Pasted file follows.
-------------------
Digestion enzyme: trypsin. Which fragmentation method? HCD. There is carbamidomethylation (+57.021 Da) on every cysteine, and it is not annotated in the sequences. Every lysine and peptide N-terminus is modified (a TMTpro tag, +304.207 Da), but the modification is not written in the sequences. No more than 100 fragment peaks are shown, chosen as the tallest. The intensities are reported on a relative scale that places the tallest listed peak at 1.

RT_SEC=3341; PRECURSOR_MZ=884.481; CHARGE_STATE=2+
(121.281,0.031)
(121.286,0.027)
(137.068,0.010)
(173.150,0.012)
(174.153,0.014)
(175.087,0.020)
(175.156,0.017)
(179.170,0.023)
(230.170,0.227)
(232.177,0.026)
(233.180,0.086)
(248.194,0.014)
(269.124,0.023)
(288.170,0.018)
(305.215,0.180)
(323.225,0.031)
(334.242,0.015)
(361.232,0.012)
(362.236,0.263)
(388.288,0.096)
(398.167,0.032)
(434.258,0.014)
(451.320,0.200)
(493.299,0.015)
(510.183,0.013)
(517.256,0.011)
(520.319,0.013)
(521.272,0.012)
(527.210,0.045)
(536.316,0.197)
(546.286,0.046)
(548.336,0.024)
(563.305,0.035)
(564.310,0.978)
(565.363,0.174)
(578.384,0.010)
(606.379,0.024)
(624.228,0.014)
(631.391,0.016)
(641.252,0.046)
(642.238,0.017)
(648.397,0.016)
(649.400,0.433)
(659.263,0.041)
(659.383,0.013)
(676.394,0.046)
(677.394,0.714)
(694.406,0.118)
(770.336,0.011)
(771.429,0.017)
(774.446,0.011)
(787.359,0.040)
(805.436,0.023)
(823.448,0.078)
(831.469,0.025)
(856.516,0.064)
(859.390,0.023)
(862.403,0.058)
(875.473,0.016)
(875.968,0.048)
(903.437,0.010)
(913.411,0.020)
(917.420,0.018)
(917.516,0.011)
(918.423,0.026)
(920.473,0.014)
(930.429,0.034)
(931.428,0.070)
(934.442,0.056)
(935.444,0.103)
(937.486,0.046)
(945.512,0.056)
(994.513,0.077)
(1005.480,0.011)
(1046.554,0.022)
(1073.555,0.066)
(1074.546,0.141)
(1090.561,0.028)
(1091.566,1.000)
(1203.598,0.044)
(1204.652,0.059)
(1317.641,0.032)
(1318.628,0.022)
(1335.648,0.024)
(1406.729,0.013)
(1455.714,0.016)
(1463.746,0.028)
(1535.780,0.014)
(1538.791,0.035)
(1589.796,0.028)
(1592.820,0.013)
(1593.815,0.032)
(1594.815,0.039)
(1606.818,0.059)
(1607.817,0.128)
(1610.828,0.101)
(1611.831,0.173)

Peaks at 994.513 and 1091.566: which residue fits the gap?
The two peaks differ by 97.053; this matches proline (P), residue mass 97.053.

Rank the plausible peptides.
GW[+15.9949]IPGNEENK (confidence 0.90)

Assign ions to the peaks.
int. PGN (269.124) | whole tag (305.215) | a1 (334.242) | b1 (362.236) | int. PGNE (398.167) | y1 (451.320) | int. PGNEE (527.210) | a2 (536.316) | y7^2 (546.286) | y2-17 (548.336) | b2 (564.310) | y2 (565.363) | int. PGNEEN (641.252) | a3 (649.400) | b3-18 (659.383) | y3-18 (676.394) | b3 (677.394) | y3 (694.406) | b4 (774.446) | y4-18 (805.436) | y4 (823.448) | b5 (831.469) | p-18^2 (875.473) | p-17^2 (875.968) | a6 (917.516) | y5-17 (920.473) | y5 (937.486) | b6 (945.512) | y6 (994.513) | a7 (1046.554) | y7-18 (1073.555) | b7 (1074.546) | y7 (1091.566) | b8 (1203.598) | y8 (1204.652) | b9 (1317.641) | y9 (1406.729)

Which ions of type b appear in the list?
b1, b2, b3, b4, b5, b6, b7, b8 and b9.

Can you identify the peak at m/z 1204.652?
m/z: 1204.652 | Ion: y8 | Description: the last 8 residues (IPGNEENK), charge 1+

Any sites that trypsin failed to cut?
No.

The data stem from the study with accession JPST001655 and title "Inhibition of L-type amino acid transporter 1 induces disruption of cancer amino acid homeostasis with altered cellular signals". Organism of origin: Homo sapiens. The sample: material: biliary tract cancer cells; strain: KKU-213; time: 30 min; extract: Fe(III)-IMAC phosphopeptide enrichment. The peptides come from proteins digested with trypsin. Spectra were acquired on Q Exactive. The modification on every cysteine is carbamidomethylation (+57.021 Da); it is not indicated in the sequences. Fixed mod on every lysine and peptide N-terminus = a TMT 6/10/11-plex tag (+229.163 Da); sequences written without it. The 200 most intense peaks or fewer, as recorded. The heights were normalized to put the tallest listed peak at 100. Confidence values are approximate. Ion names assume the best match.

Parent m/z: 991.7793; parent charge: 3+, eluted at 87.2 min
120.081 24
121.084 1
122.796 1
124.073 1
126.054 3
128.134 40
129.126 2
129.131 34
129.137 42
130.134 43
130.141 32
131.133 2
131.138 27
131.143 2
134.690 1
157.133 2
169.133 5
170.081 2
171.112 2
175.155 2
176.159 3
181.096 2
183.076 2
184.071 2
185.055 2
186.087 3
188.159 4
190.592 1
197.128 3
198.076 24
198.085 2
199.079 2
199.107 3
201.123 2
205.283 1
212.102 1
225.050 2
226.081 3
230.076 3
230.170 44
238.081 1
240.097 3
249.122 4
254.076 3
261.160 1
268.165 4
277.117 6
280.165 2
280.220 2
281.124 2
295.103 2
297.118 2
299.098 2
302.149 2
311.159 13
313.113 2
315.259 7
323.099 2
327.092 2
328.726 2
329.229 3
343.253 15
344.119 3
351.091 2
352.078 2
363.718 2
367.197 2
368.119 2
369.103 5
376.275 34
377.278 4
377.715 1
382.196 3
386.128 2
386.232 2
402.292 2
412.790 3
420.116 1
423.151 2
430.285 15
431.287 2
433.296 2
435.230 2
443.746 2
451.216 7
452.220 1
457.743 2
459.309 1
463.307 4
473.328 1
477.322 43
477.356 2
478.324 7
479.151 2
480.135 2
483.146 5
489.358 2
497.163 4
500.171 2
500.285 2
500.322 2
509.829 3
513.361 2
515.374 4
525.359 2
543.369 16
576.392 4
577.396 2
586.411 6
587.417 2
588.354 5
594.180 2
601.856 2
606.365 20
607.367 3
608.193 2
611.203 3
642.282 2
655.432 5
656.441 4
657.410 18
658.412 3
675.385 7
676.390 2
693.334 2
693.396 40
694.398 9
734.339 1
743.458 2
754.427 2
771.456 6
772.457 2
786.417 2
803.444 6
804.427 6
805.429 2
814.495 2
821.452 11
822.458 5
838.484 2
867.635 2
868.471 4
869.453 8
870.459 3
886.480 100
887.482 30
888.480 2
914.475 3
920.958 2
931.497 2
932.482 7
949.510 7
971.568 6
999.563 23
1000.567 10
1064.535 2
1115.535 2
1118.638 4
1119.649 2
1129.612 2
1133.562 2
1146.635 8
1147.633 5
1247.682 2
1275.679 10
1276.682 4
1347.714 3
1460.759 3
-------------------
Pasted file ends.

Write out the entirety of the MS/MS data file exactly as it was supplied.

Digestion enzyme: trypsin. Which fragmentation method? HCD. There is carbamidomethylation (+57.021 Da) on every cysteine, and it is not annotated in the sequences. Every lysine and peptide N-terminus is modified (a TMTpro tag, +304.207 Da), but the modification is not written in the sequences. No more than 100 fragment peaks are shown, chosen as the tallest. The intensities are reported on a relative scale that places the tallest listed peak at 1.

RT_SEC=3341; PRECURSOR_MZ=884.481; CHARGE_STATE=2+
(121.281,0.031)
(121.286,0.027)
(137.068,0.010)
(173.150,0.012)
(174.153,0.014)
(175.087,0.020)
(175.156,0.017)
(179.170,0.023)
(230.170,0.227)
(232.177,0.026)
(233.180,0.086)
(248.194,0.014)
(269.124,0.023)
(288.170,0.018)
(305.215,0.180)
(323.225,0.031)
(334.242,0.015)
(361.232,0.012)
(362.236,0.263)
(388.288,0.096)
(398.167,0.032)
(434.258,0.014)
(451.320,0.200)
(493.299,0.015)
(510.183,0.013)
(517.256,0.011)
(520.319,0.013)
(521.272,0.012)
(527.210,0.045)
(536.316,0.197)
(546.286,0.046)
(548.336,0.024)
(563.305,0.035)
(564.310,0.978)
(565.363,0.174)
(578.384,0.010)
(606.379,0.024)
(624.228,0.014)
(631.391,0.016)
(641.252,0.046)
(642.238,0.017)
(648.397,0.016)
(649.400,0.433)
(659.263,0.041)
(659.383,0.013)
(676.394,0.046)
(677.394,0.714)
(694.406,0.118)
(770.336,0.011)
(771.429,0.017)
(774.446,0.011)
(787.359,0.040)
(805.436,0.023)
(823.448,0.078)
(831.469,0.025)
(856.516,0.064)
(859.390,0.023)
(862.403,0.058)
(875.473,0.016)
(875.968,0.048)
(903.437,0.010)
(913.411,0.020)
(917.420,0.018)
(917.516,0.011)
(918.423,0.026)
(920.473,0.014)
(930.429,0.034)
(931.428,0.070)
(934.442,0.056)
(935.444,0.103)
(937.486,0.046)
(945.512,0.056)
(994.513,0.077)
(1005.480,0.011)
(1046.554,0.022)
(1073.555,0.066)
(1074.546,0.141)
(1090.561,0.028)
(1091.566,1.000)
(1203.598,0.044)
(1204.652,0.059)
(1317.641,0.032)
(1318.628,0.022)
(1335.648,0.024)
(1406.729,0.013)
(1455.714,0.016)
(1463.746,0.028)
(1535.780,0.014)
(1538.791,0.035)
(1589.796,0.028)
(1592.820,0.013)
(1593.815,0.032)
(1594.815,0.039)
(1606.818,0.059)
(1607.817,0.128)
(1610.828,0.101)
(1611.831,0.173)

Peaks at 994.513 and 1091.566: which residue fits the gap?
The two peaks differ by 97.053; this matches proline (P), residue mass 97.053.

Rank the plausible peptides.
GW[+15.9949]IPGNEENK (confidence 0.90)

Assign ions to the peaks.
int. PGN (269.124) | whole tag (305.215) | a1 (334.242) | b1 (362.236) | int. PGNE (398.167) | y1 (451.320) | int. PGNEE (527.210) | a2 (536.316) | y7^2 (546.286) | y2-17 (548.336) | b2 (564.310) | y2 (565.363) | int. PGNEEN (641.252) | a3 (649.400) | b3-18 (659.383) | y3-18 (676.394) | b3 (677.394) | y3 (694.406) | b4 (774.446) | y4-18 (805.436) | y4 (823.448) | b5 (831.469) | p-18^2 (875.473) | p-17^2 (875.968) | a6 (917.516) | y5-17 (920.473) | y5 (937.486) | b6 (945.512) | y6 (994.513) | a7 (1046.554) | y7-18 (1073.555) | b7 (1074.546) | y7 (1091.566) | b8 (1203.598) | y8 (1204.652) | b9 (1317.641) | y9 (1406.729)

Which ions of type b appear in the list?
b1, b2, b3, b4, b5, b6, b7, b8 and b9.

Can you identify the peak at m/z 1204.652?
m/z: 1204.652 | Ion: y8 | Description: the last 8 residues (IPGNEENK), charge 1+

Any sites that trypsin failed to cut?
No.

The data stem from the study with accession JPST001655 and title "Inhibition of L-type amino acid transporter 1 induces disruption of cancer amino acid homeostasis with altered cellular signals". Organism of origin: Homo sapiens. The sample: material: biliary tract cancer cells; strain: KKU-213; time: 30 min; extract: Fe(III)-IMAC phosphopeptide enrichment. The peptides come from proteins digested with trypsin. Spectra were acquired on Q Exactive. The modification on every cysteine is carbamidomethylation (+57.021 Da); it is not indicated in the sequences. Fixed mod on every lysine and peptide N-terminus = a TMT 6/10/11-plex tag (+229.163 Da); sequences written without it. The 200 most intense peaks or fewer, as recorded. The heights were normalized to put the tallest listed peak at 100. Confidence values are approximate. Ion names assume the best match.

Parent m/z: 991.7793; parent charge: 3+, eluted at 87.2 min
120.081 24
121.084 1
122.796 1
124.073 1
126.054 3
128.134 40
129.126 2
129.131 34
129.137 42
130.134 43
130.141 32
131.133 2
131.138 27
131.143 2
134.690 1
157.133 2
169.133 5
170.081 2
171.112 2
175.155 2
176.159 3
181.096 2
183.076 2
184.071 2
185.055 2
186.087 3
188.159 4
190.592 1
197.128 3
198.076 24
198.085 2
199.079 2
199.107 3
201.123 2
205.283 1
212.102 1
225.050 2
226.081 3
230.076 3
230.170 44
238.081 1
240.097 3
249.122 4
254.076 3
261.160 1
268.165 4
277.117 6
280.165 2
280.220 2
281.124 2
295.103 2
297.118 2
299.098 2
302.149 2
311.159 13
313.113 2
315.259 7
323.099 2
327.092 2
328.726 2
329.229 3
343.253 15
344.119 3
351.091 2
352.078 2
363.718 2
367.197 2
368.119 2
369.103 5
376.275 34
377.278 4
377.715 1
382.196 3
386.128 2
386.232 2
402.292 2
412.790 3
420.116 1
423.151 2
430.285 15
431.287 2
433.296 2
435.230 2
443.746 2
451.216 7
452.220 1
457.743 2
459.309 1
463.307 4
473.328 1
477.322 43
477.356 2
478.324 7
479.151 2
480.135 2
483.146 5
489.358 2
497.163 4
500.171 2
500.285 2
500.322 2
509.829 3
513.361 2
515.374 4
525.359 2
543.369 16
576.392 4
577.396 2
586.411 6
587.417 2
588.354 5
594.180 2
601.856 2
606.365 20
607.367 3
608.193 2
611.203 3
642.282 2
655.432 5
656.441 4
657.410 18
658.412 3
675.385 7
676.390 2
693.334 2
693.396 40
694.398 9
734.339 1
743.458 2
754.427 2
771.456 6
772.457 2
786.417 2
803.444 6
804.427 6
805.429 2
814.495 2
821.452 11
822.458 5
838.484 2
867.635 2
868.471 4
869.453 8
870.459 3
886.480 100
887.482 30
888.480 2
914.475 3
920.958 2
931.497 2
932.482 7
949.510 7
971.568 6
999.563 23
1000.567 10
1064.535 2
1115.535 2
1118.638 4
1119.649 2
1129.612 2
1133.562 2
1146.635 8
1147.633 5
1247.682 2
1275.679 10
1276.682 4
1347.714 3
1460.759 3